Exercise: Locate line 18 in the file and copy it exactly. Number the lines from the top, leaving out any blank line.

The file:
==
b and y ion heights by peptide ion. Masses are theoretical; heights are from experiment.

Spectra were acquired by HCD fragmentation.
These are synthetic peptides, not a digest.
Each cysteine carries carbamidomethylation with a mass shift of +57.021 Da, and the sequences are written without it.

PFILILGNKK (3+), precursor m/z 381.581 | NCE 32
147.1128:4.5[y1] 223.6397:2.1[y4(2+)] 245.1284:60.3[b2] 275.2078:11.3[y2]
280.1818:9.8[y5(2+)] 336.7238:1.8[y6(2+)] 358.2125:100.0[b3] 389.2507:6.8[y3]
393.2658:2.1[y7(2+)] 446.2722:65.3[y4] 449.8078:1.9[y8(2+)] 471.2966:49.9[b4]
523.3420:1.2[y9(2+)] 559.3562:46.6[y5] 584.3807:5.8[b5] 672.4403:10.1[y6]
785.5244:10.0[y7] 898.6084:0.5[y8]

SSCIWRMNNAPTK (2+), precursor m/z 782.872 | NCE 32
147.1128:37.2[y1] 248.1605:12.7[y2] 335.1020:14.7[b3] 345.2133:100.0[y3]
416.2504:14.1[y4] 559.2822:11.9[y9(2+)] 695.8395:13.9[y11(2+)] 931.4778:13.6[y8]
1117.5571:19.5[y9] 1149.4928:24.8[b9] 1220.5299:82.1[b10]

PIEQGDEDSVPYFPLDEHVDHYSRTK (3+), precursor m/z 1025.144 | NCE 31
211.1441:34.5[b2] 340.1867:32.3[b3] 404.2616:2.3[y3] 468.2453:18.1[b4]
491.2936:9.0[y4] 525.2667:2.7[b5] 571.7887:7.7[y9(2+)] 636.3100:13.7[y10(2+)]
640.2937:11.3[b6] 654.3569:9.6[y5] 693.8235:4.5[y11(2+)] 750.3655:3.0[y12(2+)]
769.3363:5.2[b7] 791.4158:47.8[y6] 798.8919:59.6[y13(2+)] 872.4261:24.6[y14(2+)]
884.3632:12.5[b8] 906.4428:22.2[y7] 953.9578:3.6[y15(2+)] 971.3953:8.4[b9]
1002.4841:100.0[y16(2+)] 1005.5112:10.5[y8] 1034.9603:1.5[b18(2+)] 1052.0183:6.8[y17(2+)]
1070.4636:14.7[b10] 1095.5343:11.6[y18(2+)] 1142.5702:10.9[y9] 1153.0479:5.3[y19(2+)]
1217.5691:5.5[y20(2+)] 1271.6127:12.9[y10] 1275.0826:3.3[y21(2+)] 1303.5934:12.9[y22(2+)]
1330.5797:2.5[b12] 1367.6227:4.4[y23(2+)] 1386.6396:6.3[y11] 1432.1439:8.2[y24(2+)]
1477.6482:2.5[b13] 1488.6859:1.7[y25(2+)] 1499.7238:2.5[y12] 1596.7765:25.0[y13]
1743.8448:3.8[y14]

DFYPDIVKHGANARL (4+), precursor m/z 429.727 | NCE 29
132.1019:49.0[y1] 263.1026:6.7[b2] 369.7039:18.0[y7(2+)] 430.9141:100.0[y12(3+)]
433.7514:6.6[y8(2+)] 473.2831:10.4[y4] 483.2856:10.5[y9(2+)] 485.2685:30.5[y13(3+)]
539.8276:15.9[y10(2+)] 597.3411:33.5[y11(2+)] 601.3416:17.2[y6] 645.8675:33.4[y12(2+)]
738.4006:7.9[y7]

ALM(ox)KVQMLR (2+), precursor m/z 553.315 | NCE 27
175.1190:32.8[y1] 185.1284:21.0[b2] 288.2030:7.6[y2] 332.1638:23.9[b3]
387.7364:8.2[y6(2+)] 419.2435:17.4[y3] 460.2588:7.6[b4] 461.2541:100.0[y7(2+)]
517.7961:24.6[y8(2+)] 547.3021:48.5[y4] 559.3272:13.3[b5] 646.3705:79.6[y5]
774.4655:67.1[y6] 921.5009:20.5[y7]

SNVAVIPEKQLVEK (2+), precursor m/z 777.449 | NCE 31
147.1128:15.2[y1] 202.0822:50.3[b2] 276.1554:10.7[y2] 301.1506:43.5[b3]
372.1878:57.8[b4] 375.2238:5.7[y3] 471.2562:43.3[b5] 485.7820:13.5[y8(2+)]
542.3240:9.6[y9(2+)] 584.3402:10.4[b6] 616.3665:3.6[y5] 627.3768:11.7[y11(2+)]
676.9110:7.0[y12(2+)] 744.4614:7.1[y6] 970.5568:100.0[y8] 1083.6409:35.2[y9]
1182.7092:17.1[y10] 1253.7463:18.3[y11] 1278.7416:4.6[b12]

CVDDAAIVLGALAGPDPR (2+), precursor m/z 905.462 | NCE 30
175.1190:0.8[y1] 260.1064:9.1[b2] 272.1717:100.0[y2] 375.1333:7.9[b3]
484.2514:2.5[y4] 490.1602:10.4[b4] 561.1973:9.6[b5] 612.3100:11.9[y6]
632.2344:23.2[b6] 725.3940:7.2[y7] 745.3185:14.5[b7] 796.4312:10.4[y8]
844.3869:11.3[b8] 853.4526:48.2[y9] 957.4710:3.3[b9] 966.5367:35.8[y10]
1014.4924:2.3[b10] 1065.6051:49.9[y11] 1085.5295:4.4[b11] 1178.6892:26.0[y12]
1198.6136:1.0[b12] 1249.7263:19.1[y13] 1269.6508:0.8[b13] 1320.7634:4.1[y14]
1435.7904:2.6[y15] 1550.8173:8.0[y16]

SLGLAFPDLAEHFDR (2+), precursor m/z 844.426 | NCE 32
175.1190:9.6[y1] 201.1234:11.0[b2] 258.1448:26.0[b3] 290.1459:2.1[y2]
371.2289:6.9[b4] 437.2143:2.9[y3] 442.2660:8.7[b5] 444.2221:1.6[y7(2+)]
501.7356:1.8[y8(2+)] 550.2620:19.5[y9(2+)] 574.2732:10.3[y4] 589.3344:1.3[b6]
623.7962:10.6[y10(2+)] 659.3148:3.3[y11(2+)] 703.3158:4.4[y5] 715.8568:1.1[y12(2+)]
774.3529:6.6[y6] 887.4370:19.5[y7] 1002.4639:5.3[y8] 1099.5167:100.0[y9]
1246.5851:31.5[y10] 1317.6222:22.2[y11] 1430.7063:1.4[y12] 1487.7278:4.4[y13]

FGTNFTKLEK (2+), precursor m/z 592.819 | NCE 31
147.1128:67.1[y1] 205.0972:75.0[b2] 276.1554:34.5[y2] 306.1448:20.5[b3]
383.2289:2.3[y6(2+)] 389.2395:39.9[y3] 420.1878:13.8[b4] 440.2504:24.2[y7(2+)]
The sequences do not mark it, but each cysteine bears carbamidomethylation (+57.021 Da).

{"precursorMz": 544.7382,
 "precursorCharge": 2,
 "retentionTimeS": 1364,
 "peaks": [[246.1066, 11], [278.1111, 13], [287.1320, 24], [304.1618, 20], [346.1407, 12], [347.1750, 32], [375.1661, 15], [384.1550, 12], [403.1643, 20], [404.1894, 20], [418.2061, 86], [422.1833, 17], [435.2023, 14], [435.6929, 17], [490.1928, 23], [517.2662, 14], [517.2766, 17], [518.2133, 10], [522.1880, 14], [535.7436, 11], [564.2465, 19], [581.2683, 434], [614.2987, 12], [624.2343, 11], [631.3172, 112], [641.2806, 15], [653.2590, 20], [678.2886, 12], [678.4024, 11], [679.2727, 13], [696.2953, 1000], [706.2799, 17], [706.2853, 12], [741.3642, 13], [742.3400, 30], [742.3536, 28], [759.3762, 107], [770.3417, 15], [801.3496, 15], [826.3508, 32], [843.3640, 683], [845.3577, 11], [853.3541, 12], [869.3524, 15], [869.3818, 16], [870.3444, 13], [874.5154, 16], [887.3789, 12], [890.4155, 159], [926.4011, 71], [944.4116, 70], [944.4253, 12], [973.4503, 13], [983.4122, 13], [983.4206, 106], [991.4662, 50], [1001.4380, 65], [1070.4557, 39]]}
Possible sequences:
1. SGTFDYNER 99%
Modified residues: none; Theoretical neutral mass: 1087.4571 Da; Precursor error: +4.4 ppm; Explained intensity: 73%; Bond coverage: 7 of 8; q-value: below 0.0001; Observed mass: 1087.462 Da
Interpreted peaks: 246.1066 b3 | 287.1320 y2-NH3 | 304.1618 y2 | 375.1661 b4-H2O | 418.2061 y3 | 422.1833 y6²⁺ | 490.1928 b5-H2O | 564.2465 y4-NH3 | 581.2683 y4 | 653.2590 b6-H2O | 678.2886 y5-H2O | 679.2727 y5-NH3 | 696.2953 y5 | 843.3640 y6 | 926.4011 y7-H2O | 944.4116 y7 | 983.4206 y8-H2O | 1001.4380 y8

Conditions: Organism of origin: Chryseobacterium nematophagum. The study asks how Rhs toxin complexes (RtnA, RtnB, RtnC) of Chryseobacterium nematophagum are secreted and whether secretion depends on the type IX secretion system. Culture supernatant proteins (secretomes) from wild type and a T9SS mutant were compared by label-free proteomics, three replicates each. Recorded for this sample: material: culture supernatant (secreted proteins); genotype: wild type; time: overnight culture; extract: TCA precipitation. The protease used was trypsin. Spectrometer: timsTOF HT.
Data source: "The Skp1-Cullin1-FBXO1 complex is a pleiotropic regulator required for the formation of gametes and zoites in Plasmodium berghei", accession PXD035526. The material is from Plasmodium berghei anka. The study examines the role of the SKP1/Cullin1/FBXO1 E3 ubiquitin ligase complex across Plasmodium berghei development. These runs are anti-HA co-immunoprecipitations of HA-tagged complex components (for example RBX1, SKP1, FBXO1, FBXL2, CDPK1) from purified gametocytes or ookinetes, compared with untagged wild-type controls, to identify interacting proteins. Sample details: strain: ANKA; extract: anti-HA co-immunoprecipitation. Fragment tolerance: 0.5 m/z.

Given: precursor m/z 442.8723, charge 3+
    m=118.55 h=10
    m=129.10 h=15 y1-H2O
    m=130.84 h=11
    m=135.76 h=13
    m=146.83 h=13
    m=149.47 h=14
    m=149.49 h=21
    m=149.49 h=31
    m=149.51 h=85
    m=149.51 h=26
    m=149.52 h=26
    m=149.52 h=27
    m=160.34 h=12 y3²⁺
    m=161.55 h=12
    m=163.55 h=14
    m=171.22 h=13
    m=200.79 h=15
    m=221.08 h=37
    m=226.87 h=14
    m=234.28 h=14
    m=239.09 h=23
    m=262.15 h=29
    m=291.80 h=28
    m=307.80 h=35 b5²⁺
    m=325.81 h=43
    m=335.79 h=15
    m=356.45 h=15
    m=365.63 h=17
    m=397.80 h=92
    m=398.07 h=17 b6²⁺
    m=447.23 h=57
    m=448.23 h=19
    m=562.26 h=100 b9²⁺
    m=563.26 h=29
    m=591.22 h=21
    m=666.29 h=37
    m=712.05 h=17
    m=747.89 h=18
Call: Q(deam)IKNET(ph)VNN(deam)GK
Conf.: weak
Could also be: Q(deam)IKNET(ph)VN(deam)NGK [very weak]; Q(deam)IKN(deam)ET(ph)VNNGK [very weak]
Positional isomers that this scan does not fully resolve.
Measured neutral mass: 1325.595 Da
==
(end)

640.2937:11.3[b6] 654.3569:9.6[y5] 693.8235:4.5[y11(2+)] 750.3655:3.0[y12(2+)]